Strigolactones for prevention and treatment of virus infections
Most of herpesviruses are responsible for serious infections also in humans. First-line choice for treatment of herpes infections are nucleoside analogues (e.g., ganciclovir) which unfortunately may cause serious side effects. The objective of this invention is the identification of a new antiviral drug for the treatment of Herpesvirus infection, including Congenital Human cytomegalovirus (HCMV) congenital infections.
Herpesviruses are double stranded enveloped DNA viruses with icosahedral symmetry belonging to the Herpesviridae family. First-line choice for treatment of herpes infections are nucleoside analogues which unfortunately may cause considerable toxicity to the host. Nucleoside analogues are also known to induce resistance mutations on genes coding for viral enzymes involved in DNA synthesis. To this end, the identification of new cellular targets to block viral replication would allow to tackle the occurrence of genome mutations. The objective of this invention is the identification of a new class of molecules endowed with the ability to inhibit the replication of viruses of the Herpesviridae family. We have indeed demonstrated that natural strigolactones, a class of signal molecules produced by the roots of most superior plants, as well as their synthetic derivatives, are characterized by a strong in vitro inhibitory activity against HCMV and related viruses.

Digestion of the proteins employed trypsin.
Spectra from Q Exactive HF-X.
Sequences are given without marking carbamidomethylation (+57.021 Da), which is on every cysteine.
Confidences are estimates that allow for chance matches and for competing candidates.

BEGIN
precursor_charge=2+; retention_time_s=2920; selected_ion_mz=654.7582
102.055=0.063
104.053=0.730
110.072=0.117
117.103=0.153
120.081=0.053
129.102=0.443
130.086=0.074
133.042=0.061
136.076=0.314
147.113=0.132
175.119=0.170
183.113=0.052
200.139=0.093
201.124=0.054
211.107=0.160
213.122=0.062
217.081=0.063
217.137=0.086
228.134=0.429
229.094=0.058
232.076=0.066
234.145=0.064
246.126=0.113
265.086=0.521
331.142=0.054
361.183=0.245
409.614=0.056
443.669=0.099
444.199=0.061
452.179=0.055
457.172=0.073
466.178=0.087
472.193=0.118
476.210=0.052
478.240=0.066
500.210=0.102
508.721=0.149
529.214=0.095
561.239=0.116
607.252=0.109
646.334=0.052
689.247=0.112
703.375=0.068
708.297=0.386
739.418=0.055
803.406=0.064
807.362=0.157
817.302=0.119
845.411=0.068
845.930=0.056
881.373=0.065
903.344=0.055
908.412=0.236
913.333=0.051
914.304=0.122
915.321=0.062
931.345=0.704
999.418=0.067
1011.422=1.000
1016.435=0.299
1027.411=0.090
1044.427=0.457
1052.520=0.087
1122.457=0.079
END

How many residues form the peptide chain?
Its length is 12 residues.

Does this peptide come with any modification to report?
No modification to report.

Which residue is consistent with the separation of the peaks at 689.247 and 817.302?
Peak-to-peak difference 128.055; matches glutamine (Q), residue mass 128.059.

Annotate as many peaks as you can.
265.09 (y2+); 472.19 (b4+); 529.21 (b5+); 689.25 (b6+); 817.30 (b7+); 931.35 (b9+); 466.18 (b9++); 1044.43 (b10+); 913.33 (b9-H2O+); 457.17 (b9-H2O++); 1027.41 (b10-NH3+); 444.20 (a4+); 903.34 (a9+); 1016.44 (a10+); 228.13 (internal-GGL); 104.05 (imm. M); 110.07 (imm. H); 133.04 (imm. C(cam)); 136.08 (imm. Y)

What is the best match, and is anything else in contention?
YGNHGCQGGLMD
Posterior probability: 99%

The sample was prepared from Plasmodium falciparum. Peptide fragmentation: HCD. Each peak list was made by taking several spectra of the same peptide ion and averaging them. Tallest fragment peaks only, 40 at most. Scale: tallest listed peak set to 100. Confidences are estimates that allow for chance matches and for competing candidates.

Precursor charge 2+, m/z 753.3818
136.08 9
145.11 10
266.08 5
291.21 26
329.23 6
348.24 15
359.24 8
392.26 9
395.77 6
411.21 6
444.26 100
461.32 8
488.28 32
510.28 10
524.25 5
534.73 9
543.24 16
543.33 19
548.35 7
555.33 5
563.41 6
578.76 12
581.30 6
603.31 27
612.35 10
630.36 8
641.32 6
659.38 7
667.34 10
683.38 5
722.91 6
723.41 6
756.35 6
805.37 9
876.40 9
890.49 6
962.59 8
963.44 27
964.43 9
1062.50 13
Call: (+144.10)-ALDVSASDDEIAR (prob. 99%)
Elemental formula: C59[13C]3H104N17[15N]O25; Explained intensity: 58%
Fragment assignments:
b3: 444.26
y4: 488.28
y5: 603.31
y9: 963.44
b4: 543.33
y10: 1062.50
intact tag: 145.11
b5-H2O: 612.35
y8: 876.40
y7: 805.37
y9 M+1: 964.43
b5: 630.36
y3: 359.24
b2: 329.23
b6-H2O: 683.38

Prevention and protection of CMV disease for:
- Transplant recipients;
- “Pre‐emptive therapy” of organ recipients.
- Higher specificity;
- Lower citotoxicity;
- Compounds of natural origin, to overcome antiviral drug resistance displayed by currently available compounds.